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Trying to describe what God is like can be difficult—or even daunting. But when the biblical authors pondered the mystery of God, they consistently described God’s character in this way: compassionate, gracious, slow to anger, and overflowing with loyal love and faithfulness.

We’re going to take a closer look at this third descriptor and understand what it means for God to be “slow to anger.” There's a popular characterization of God as an angry ruler in the clouds, punishing and striking people down for their sins. But this isn't an accurate depiction of who we know the God of the Bible to be. Though God does get angry, his anger is more nuanced and complex, and it points to his compassion and loyal love.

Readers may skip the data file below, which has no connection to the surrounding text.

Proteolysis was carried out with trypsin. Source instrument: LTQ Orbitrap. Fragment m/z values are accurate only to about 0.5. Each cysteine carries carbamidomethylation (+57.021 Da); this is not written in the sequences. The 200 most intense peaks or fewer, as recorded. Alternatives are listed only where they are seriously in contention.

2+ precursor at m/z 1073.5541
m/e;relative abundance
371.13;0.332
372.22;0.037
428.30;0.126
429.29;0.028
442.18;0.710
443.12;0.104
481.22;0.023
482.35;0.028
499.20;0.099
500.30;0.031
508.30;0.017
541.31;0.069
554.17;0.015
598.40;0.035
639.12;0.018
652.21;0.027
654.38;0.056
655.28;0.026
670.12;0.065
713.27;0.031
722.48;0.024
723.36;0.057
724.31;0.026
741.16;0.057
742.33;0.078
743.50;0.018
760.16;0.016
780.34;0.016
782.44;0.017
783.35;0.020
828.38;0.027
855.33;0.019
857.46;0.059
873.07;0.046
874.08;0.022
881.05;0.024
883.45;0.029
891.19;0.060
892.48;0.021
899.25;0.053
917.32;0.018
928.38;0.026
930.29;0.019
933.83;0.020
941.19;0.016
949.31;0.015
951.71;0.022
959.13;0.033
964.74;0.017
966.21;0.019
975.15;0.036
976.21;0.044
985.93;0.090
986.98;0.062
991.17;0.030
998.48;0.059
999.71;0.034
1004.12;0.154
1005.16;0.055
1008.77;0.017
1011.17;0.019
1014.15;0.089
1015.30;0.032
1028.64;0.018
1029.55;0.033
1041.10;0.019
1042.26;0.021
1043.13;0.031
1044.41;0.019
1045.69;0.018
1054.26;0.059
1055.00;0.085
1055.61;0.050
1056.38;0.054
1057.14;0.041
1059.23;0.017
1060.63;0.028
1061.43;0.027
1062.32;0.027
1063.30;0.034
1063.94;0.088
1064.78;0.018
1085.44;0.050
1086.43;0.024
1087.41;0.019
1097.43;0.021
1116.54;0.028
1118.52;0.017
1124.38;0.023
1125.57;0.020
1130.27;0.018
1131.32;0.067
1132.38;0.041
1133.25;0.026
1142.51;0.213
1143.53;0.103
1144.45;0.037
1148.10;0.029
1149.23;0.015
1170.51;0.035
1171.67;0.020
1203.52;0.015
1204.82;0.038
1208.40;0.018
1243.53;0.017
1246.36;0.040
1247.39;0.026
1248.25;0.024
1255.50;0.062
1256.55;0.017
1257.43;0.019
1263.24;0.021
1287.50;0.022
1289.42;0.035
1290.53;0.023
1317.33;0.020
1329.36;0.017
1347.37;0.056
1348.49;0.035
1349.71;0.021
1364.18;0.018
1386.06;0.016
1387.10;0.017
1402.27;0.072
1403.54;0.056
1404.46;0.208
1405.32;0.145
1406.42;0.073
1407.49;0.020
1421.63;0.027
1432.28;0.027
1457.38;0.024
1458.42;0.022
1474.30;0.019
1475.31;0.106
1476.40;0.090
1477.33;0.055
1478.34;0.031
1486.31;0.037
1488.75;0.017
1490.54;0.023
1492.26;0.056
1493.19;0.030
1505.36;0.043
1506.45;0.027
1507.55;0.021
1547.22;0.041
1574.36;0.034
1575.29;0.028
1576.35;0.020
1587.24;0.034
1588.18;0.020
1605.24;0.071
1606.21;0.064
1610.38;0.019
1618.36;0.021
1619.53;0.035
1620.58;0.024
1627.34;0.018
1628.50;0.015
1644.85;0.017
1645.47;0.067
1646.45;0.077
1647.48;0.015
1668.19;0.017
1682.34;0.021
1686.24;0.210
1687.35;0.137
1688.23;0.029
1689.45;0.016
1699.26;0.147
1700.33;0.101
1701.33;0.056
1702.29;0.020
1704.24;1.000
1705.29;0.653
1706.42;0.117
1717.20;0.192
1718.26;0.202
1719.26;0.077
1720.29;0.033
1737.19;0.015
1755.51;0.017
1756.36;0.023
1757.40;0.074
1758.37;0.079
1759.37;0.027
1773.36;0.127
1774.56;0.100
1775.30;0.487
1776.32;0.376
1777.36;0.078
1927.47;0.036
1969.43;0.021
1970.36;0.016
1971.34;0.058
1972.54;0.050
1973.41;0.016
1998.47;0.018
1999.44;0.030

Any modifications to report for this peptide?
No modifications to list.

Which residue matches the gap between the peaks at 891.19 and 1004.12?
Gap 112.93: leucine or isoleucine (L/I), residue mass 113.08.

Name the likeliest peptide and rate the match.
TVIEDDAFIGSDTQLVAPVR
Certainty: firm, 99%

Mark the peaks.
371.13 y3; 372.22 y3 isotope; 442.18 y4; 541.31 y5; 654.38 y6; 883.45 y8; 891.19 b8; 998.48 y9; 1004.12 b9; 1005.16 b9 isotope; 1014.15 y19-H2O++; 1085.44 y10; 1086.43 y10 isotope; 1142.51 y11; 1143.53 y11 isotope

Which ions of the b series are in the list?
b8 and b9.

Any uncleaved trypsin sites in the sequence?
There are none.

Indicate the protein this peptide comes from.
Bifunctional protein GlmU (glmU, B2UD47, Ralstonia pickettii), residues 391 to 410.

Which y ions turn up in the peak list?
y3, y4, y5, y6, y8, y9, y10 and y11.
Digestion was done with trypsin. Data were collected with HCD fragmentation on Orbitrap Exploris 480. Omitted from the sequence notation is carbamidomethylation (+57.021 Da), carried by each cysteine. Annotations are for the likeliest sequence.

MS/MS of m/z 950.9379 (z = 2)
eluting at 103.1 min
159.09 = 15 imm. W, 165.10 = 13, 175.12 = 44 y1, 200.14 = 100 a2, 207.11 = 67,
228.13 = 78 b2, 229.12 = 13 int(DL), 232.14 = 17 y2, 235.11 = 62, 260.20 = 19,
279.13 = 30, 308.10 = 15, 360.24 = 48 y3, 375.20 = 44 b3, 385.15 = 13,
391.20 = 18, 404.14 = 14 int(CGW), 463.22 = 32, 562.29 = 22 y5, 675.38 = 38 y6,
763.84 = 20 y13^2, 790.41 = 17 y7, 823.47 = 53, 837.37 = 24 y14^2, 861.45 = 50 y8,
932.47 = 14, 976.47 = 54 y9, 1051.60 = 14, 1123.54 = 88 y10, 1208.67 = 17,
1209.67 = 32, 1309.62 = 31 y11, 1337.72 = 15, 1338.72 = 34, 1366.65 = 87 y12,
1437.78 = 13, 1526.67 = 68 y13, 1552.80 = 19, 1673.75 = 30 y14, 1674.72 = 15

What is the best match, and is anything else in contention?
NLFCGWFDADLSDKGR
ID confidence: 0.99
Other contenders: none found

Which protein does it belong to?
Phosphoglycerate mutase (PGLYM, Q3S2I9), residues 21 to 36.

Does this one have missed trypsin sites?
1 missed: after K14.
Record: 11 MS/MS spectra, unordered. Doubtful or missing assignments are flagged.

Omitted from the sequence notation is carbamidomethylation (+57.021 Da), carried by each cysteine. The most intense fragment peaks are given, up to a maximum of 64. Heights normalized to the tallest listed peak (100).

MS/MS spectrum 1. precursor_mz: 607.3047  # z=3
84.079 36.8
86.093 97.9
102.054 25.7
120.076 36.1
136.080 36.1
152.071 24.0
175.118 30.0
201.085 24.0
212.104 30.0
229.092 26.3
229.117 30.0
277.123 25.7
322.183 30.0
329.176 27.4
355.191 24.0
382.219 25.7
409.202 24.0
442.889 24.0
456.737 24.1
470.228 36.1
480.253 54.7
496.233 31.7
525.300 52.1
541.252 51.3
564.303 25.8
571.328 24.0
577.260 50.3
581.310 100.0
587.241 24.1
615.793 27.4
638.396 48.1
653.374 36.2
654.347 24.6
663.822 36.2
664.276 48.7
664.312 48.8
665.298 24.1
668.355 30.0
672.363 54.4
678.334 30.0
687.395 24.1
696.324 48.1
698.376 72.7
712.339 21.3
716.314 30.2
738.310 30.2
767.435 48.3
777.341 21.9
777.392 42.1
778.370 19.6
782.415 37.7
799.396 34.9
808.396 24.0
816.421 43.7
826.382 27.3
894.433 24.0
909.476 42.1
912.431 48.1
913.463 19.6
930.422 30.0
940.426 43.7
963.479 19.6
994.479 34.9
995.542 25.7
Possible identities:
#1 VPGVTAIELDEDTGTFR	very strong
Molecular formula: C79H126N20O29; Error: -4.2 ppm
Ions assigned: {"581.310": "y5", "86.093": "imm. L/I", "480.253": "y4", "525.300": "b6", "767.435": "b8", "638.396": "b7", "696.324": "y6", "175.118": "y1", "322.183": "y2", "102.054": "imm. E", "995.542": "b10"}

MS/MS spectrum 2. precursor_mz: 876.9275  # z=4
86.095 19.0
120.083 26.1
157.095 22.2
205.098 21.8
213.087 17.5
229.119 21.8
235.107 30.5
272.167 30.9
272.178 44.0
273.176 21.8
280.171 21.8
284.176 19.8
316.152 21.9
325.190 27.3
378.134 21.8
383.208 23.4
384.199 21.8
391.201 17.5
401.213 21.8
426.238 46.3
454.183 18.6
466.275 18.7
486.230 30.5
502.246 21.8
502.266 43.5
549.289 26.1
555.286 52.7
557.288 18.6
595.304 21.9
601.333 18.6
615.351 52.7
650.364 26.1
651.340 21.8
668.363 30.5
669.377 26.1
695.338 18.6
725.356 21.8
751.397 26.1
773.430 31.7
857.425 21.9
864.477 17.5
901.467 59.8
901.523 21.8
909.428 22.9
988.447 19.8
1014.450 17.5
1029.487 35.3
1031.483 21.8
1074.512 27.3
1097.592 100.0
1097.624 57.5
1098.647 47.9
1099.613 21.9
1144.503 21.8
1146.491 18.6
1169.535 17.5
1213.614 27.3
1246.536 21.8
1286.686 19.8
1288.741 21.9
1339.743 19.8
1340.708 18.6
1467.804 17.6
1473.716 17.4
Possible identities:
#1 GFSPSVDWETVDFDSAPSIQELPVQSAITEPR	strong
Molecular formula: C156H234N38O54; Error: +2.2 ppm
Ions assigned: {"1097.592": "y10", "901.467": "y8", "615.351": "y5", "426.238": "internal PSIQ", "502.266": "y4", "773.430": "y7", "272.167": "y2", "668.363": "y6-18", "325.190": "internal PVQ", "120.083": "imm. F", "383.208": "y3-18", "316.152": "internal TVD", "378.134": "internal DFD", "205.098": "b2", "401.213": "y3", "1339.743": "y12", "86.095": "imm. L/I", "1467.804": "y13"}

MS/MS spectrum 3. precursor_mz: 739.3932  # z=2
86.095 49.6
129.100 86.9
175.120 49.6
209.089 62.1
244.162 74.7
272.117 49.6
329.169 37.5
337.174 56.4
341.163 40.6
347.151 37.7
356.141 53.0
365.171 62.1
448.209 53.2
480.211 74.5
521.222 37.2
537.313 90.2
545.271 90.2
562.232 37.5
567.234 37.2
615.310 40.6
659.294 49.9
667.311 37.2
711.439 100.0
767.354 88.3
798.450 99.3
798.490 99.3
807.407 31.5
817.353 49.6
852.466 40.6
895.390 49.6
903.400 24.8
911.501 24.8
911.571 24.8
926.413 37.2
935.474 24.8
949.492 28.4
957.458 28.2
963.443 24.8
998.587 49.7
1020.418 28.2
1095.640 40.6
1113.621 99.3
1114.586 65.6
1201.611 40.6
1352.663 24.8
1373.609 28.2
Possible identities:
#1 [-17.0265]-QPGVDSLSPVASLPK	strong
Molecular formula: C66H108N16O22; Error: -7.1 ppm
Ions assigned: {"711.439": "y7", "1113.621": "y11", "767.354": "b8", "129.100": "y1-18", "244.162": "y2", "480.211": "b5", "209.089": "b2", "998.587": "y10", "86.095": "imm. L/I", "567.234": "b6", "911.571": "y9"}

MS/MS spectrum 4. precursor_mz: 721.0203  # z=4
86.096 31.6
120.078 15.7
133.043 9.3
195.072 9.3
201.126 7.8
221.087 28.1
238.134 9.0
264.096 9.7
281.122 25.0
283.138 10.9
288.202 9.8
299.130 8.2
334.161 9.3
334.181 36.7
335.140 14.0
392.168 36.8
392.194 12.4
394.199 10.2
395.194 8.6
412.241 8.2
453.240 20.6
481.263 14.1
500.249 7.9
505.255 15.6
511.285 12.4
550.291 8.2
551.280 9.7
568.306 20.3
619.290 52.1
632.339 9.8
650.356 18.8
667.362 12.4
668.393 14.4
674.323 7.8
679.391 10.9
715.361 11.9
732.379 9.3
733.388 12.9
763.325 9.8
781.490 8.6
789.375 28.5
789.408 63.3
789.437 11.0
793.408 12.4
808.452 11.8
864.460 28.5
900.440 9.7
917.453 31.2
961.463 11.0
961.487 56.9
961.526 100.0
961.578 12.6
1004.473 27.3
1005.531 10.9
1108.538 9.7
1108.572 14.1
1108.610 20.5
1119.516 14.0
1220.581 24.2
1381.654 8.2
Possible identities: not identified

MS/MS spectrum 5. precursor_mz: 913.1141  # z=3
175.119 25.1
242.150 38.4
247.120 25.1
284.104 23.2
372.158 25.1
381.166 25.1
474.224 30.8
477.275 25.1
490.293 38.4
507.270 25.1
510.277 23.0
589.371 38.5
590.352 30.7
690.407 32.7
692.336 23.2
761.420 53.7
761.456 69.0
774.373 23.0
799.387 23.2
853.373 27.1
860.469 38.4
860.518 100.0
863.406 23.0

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Slow to Anger

"Long of Nose"

In Hebrew, the phrase “slow to anger” is pronounced ’erek ’appayim, or literally, “long of nose.” But what does God’s patience have to do with a long nose?

A common biblical Hebrew way to say that someone is angry is “their nose burned hot.” Like in the story of Joseph, when Potiphar thinks that Joseph tried to sleep with his wife, the text says “his nose burned hot" (Genesis 39:19). It’s usually translated “his anger burned.” This is a descriptive image of how our bodies, especially our faces, get hot when we're filled with anger. So in Hebrew, the main words for anger are either “nose” or “heat” or “hot nose.”

This is why a patient person is often described as “long of nose” in the Bible. In other words, it takes a long time for their nose to get hot, like in Proverbs 14:29, which says that a person who has a long nose (or is slow to anger) has great wisdom.

God's Anger at Human Evil